Bob's mother has alzheimer's and he and his wife have begun the process of finding a place where she can stay and get the kind of care she needs. He and I got together to talk about what I have learned about some of the facilities locally, since my family and I have already moved our mother into one of them.

We met in this local independent coffee place and talked awhile, sampling some of their sugar-free and sugar-loaded sweets (I eschewed the latter, I'm trying to be good). We both had on rust-colored t-shirts, so we looked like either a couple of aging twin brothers or an aging gay couple.

Bob and I are both diabetics--his, I believe being more advanced than mine. Bob is more of a compulsive personality than I, so he often acts on what he wants in the moment, which can be amusing and can also be exasperating.

We decided to go on a drive-by tour of some places I had checked out, while I gave him what I knew of the low-down on each.

We stopped at one and Bob decided he wanted to go in and check it out, so he stopped right in front of the entry-way--in a red zone (I mentioned this a couple of times, but it didn't matter to Bob)--got out of the car, and walked into the building--passing the check-in desk and making a beeline into one of the hallways, stopping to chat with residents, pausing to inspect the dining room and other gathering places. We were in and out in five minutes.

On the way to the next place, I ran down the positives and negatives of this place as Bob listened thoughtfully while driving and dialing his wife up on his cell phone--all the while trying to drive, weaving between lanes and stopping a little bit to quickly at red lights, unless he decided to try to beat it--so she could talk to me about living trusts and so I could talk her out of buying tickets to a production called Sleeping Beauty put on by Junior University (a local children's theater known for its four-hour-long productions and hard metallic seating) to which they had planned on taking their seven-year-old grandson. All the while. I think I did a public service here.

At another home, this one an independent facility, we drove down to the end of the ample parking lot down this alley that looked to Bob like it might circle around the building but instead turned into a green walking path for residents. We stopped at the start of the path and walked the distance around the path to inspect the outside of the building--I, of course mentioned that we had parked illegally--Bob of course not being concerned with that.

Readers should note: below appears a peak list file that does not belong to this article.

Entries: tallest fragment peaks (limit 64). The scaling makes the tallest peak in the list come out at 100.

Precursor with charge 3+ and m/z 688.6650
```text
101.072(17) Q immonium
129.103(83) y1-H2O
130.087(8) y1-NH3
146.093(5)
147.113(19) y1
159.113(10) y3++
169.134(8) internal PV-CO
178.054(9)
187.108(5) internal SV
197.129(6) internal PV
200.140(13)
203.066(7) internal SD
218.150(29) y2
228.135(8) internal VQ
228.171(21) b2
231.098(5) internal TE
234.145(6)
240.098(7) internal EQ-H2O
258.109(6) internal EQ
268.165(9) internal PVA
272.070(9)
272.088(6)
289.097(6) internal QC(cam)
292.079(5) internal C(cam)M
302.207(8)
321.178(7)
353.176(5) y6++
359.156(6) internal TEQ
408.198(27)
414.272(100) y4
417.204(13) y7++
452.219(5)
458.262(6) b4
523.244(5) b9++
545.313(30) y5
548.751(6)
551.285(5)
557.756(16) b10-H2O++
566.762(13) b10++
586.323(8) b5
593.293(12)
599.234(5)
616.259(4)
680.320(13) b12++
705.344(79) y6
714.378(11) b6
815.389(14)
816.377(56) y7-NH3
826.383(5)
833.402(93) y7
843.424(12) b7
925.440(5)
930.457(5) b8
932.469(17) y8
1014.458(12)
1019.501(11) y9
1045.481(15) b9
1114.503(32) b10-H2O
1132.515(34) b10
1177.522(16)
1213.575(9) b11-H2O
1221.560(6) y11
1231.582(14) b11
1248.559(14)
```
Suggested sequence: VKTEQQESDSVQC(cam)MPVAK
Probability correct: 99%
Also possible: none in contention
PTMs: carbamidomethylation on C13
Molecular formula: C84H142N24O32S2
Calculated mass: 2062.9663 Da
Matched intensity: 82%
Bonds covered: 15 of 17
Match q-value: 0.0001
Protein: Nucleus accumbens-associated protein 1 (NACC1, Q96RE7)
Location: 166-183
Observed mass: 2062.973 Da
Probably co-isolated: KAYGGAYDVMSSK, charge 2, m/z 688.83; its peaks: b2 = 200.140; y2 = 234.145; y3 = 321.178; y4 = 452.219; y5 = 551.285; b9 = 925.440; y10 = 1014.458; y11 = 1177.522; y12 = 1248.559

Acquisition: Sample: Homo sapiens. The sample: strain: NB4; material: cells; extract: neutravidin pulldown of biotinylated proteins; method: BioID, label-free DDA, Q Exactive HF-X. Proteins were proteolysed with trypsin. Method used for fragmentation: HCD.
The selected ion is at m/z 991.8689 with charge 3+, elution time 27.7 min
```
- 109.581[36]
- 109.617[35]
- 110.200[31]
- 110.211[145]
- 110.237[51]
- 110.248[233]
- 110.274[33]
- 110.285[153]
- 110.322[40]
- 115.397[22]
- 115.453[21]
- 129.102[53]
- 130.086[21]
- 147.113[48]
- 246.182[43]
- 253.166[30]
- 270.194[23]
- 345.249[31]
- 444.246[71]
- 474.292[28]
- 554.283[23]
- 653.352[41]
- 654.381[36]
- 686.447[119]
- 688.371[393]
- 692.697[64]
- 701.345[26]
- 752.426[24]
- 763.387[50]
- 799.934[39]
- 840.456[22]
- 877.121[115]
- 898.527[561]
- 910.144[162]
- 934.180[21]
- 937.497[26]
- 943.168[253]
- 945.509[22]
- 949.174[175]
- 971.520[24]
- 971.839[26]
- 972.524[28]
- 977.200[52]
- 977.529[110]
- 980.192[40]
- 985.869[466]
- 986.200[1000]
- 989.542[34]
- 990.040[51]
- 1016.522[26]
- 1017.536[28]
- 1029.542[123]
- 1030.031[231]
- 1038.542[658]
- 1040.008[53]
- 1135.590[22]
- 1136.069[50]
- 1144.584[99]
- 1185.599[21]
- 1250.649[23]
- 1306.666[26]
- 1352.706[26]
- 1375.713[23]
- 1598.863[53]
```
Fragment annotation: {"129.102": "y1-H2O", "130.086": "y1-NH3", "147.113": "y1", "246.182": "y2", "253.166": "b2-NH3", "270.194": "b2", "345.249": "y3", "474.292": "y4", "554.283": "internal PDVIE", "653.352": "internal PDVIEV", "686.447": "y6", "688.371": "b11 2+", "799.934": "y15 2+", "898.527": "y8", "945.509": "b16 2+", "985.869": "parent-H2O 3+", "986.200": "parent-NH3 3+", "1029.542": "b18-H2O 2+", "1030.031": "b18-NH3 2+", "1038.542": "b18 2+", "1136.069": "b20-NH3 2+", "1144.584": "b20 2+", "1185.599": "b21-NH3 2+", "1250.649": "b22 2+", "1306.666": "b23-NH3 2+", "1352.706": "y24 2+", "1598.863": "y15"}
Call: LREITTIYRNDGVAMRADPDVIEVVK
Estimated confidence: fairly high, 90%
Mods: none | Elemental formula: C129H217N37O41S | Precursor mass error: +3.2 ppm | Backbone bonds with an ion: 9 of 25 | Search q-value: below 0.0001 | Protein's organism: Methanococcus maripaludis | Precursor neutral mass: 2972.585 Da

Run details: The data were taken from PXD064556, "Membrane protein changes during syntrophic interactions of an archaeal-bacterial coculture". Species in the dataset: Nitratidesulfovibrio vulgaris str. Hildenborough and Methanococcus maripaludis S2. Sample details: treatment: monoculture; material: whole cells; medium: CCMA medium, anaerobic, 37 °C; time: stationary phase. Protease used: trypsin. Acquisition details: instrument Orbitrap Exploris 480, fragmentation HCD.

We walked into the reception room where Bob asked questions, took a flyer, as well as piece of candy, chatted with a lady about the food served at this place, marched outside and down the alley where he had parked the car. As we backed out, he asked me to watch and let him know if he was about to hit the wall which to me looked like he almost did several times.

We decided to get dinner at Panera, where we evaluated the day's adventure thus far. I had the half-sandwich/bowl of soup combo, with a fruit salad and diet coke while he had an Italian sandwich and a bag of chips with a jumbo diet coke. We decided to go see Clerks II, so Bob refilled his jumbo soft drink cup with coffee and we took off for the new theater in MoVal. As I checked the movie section of the newspaper for times, Bob steered with one hand, held his jumbo coffee-filled soft drink cup in his other hand and tried to manage a leak in the bottom of said cup with his third hand which of course he doesn't actually have so I guess each of his hands was operating at each task at only about 66% capacity. I asked him if he wanted me to hold his cup. He said, "That's ok, I've got it."

I pulled a napkin out of my back pocket and gave it to him so he could catch the leak, which helped him better control both the cup and the driving.

We got into Clerks II just as it started. The theater was full enough that we could only find seats in pairs. We're both big guys, so we usually sit with seats between us, but couldn't find a row to accommodate this. I think, subliminally, what with the same-colored t-shirt thing, we wanted to play down the aging gay couple thing. So, we each took an aisle seat, one behind the other.

OK. I admit that Jay and Silent Bob are a kind of guilty pleasure of mine. I don't always like the gross humor, but there is a certain heart to many of Kevin Smith's films that I like. Values like love and friendship always seem to triumph against the backdrop of glandular humor. I can appreciate that.